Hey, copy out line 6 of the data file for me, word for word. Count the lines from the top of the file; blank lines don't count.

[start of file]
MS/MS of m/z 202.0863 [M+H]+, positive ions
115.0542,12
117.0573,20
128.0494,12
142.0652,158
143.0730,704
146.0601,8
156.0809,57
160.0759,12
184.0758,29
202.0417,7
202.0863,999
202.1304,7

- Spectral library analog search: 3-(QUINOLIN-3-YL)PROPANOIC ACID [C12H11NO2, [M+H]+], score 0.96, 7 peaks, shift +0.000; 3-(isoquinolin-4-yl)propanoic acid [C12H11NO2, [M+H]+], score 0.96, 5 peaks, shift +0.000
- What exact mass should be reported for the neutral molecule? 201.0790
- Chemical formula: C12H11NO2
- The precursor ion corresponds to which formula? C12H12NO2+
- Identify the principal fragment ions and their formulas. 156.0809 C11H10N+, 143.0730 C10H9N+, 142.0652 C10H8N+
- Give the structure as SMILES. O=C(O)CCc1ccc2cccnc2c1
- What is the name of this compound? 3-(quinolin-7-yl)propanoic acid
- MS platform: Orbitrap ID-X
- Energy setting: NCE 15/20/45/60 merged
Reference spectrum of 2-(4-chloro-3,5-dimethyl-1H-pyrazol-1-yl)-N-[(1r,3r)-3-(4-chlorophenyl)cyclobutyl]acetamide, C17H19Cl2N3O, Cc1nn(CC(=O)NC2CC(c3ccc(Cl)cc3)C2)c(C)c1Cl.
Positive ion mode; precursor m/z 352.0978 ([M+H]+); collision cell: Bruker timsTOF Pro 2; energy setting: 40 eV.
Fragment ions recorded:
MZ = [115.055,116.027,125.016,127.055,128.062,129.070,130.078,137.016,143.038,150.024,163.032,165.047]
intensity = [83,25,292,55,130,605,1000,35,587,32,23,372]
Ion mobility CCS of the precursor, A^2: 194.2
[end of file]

143.0730,704